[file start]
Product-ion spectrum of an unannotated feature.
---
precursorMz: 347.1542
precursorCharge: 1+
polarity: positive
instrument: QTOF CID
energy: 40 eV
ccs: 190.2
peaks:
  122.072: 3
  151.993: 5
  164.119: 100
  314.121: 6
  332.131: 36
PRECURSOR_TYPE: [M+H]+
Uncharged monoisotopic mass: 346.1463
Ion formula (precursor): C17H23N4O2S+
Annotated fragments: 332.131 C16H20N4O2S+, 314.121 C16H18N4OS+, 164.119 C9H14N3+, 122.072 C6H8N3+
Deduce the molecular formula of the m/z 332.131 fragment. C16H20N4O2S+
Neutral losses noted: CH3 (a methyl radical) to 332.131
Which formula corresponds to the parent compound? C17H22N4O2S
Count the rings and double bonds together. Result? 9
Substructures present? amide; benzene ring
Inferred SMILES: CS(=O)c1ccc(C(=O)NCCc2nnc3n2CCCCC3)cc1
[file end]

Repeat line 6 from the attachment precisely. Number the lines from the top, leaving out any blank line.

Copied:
instrument: QTOF CID